An ethical legacy from Katherine Dreier

What I tried so hard to develop in you was the inner power of perseverance which gives one the moral will-power to continue and complete a job, no matter how bored or tired one may be with it.

–Katherine Dreier

Katherine Dreier, co-founder with Marcel Duchamp of the Société Anonyme, knew my great-grandmother Ruth Seely Preston and Ruth’s mother, Charlotte Seely. I inherited a letter from Katherine Dreier to Ruth Seely from my grandmother, Linda Preston, in which Dreier writes to the census bureau because Ruth had no birth certificate. She also writes a personal letter to Ruth and encloses some other important documents. I share these with you here.

Copy of Letter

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Transcript of Letter

September 21st — 1942

Dear Ruth:

I am sending you my sworn statement that you were born in this country which I hope will bring you the position you are so eager to have.

I am also at the same time enclosing a statement which our organization sent out last autumn when Marcel Duchamp and I, Co-Trustees of the Collection of the Société Anonyme presented this collection to Yale University. At the same time I also enclose the bulletin which Yale publishes and a recent newspaper picture of me to show you how I look now.

These you can show to the authorities if necessary to show them my standing in the community.

What an interesting face your boy has — and your daughter Linda looks sweet. Does she live with her husband at Ackron Ohio, or was that just on a holiday?

And what does you boy do or want to do — for I presume that soon he too will have to get into training for the army, even though he will never be called.

But why did you not send me a picture of your husband — and I do want one of you. Some people are domineering and some people only give that impression because they are positive. I know it came as a great shock when I discovered that people thought me domineering — I had no idea because I was a very positive nature that it could be interpreted that way.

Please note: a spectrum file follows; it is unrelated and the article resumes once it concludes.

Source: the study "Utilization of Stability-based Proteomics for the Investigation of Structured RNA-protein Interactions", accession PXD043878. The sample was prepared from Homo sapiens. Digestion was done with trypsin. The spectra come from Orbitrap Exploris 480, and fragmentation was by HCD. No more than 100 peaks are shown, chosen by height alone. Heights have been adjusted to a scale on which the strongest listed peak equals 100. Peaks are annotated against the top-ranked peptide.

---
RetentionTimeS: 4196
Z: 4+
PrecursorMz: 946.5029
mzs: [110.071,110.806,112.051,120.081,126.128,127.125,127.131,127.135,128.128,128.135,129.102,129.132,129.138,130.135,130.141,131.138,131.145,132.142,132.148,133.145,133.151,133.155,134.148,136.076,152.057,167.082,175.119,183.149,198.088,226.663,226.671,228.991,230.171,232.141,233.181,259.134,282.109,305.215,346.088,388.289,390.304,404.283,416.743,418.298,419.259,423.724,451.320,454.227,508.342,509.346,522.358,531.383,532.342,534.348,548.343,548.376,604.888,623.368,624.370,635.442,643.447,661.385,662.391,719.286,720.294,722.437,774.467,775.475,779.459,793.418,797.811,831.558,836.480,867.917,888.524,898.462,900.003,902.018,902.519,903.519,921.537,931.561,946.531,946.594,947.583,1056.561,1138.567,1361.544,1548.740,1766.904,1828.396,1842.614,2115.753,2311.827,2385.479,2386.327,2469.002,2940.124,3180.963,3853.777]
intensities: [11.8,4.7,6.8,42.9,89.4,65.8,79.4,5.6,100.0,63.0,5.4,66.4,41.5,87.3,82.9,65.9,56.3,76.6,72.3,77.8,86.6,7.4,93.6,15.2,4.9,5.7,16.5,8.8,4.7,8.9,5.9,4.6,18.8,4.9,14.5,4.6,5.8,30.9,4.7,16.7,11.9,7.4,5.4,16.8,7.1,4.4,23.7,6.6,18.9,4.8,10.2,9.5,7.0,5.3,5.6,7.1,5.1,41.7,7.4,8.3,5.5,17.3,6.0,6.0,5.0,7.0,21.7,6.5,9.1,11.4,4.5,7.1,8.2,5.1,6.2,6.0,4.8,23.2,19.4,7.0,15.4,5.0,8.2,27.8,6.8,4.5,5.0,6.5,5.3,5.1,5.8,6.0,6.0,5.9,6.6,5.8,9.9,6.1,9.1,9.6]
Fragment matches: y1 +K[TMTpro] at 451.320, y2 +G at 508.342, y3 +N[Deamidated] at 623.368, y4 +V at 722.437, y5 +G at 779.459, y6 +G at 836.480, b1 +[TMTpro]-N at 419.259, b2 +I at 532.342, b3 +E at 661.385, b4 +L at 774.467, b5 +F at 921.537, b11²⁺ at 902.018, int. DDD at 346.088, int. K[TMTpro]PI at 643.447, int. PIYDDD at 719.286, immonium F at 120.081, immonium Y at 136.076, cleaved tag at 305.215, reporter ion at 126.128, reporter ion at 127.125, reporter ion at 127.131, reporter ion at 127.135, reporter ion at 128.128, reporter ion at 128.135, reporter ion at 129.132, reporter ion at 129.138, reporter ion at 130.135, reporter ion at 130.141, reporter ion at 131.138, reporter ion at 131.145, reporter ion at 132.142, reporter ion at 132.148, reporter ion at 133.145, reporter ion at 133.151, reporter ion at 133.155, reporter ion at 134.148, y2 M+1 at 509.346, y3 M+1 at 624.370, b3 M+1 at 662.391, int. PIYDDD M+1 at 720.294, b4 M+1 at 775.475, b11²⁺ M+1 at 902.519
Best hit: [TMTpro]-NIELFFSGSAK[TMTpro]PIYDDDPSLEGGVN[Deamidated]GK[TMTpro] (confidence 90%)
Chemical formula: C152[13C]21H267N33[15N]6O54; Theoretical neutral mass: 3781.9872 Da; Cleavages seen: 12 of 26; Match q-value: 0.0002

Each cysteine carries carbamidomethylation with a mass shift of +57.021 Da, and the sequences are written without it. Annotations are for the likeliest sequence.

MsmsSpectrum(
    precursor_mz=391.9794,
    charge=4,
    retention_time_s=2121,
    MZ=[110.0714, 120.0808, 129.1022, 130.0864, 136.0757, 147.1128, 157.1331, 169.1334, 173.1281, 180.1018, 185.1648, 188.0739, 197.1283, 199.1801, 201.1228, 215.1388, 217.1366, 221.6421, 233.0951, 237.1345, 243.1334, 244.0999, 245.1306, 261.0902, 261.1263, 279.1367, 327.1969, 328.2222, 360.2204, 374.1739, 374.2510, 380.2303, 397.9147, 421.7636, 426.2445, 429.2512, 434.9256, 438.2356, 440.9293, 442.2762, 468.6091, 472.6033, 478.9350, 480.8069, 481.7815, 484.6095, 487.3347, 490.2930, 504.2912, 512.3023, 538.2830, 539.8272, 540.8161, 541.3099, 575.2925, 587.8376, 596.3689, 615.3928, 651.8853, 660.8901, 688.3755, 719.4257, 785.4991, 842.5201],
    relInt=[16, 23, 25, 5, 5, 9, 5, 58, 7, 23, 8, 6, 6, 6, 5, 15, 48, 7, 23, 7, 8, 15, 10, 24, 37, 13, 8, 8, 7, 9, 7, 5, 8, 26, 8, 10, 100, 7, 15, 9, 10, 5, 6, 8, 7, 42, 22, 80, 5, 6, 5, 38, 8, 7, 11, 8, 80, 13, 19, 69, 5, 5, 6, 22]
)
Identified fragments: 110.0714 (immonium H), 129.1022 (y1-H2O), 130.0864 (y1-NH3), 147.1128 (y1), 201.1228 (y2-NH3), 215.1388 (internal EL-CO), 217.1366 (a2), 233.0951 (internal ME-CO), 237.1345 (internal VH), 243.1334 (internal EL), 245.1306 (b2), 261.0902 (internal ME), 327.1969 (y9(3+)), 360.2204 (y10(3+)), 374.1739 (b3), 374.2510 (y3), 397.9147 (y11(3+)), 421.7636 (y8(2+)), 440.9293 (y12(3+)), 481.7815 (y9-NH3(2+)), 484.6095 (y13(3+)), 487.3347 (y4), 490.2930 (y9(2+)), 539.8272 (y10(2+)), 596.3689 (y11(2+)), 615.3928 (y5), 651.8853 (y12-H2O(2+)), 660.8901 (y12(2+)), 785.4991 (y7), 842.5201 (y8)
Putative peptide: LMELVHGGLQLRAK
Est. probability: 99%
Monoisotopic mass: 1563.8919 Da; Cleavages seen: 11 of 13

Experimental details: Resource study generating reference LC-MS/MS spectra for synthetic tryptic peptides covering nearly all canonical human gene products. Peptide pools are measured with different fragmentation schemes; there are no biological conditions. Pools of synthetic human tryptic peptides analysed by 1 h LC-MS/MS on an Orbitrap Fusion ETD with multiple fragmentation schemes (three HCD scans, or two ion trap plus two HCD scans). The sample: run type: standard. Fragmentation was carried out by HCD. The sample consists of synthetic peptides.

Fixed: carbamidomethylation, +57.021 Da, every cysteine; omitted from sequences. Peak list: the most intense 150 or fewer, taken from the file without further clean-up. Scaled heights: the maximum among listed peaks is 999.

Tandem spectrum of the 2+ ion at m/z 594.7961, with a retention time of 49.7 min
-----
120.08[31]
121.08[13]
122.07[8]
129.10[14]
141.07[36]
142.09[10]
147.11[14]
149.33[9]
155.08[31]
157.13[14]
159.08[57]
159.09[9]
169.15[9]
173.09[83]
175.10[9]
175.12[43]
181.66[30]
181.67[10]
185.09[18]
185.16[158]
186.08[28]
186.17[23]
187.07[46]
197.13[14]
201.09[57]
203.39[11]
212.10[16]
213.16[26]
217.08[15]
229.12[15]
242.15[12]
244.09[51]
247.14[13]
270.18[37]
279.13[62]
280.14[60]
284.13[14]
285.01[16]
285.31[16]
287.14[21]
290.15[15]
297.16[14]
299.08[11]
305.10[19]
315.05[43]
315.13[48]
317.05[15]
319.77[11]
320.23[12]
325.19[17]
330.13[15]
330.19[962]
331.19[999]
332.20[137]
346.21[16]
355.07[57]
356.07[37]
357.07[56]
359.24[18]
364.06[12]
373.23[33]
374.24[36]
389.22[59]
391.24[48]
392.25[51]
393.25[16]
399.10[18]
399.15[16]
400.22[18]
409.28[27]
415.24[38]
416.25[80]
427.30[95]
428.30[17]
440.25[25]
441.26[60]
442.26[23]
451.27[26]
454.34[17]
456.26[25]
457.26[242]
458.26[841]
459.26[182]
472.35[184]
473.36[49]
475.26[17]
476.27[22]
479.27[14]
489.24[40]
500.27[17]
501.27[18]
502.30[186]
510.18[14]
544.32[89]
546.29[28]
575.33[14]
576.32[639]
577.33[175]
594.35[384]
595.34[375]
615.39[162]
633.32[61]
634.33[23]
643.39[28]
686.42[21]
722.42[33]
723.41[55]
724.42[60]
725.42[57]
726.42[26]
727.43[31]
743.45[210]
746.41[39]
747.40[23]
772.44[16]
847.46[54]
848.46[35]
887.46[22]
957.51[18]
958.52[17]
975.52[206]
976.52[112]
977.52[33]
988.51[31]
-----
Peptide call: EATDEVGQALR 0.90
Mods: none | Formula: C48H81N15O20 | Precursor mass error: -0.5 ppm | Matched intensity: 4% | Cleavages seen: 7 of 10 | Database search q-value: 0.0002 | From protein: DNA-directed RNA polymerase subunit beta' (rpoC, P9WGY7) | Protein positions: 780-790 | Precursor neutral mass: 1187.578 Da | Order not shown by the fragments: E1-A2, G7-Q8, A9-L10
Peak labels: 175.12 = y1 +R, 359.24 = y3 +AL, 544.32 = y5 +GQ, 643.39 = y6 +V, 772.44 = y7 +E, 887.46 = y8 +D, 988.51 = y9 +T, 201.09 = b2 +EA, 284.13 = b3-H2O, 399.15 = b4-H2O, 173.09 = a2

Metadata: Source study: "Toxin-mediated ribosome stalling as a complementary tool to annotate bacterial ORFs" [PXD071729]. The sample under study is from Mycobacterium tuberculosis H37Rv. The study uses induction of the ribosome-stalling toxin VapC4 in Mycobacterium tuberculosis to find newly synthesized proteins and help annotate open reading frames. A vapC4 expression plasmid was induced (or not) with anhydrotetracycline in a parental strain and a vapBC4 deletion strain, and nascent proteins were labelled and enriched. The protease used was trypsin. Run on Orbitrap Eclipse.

What I tried so hard to develop in you was the inner power of perseverance which gives one the moral will-power to continue and complete a job, no matter how bored or tired one may be with it. Maybe I tried too hard!! Perseverance and endurance are twins! If one develops perseverance one has endurance. But it must be developed in each of us — very few are born with it — and the best way to develop it is through loving what we are doing — not always easy!!

It is a great quality to know that we do not know it all — but it is best to keep it to oneself — for few have reached that wisdom and do not understand. As I have grown older I realized more and more that there is not — good and evil — only understanding or no understanding.

If we understood — we would not do many things — for every action has it re-action — and we often wonder why life is so hard. This also teaches us great tolerance — which is very needed in the world today.

This is all I have time for today — but send me a picture of your husband and tell me what his work is. And also tell me whether you landed the job.
And — I want you to know that I received the little batique square — which I still have for I thought it so lovely. Can you still make it? One can do lovely blouses and dresses
I should think Linda would love to have you make some.
Thank you for it many times.

Tell me about Annabelle —

Hoping that you will soon have a job, believe me, with greetings to your family and warm feelings for you,

Katherine S. Dreier

My niece, Mrs. Garrett Stearly belongs to the Oxford Group who have been near you at the Island House, Mackinac Island.

I asked her if she had time to look you up when passing through Detroit.
The two dollars you borrowed from John Dreier — was that from my nephew or from my cousin?

Something to chew on and something to grow on. Ethical legacies like this letter are just as valuable, if not more so, than material ones. The transcript continues:

September 21st — 1942

This is to certify that I was one of the workers at the Girls Friendly Society at the time that Charlotte Seely, the mother of Ruth Seely Preston belonged to the Girls Friendly Society of Trinity Protestant Episcopal Church of Brooklyn: Dr. S. McConnell, being the rector and Miss Rodman the deaconess, at that time.

I was very fond of Charlotte Seely and therefore recall perfectly when she gave birth to her daughter Ruth Seely in the spring of 1901 in Jersey City.

I recall it very clearly because I had hoped to take charge of little Ruth, when her mother found it impossible to support herself and take care of her child. This turned out not to be feasible.

I can therefore certify that Ruth Seely Preston was born in this country.

Katherine S. Dreier

I posted the documents Dreier enclosed in a related article titled Katherine Dreier, The Société Anonyme Museum of Modern Art, & Yale University, 1941.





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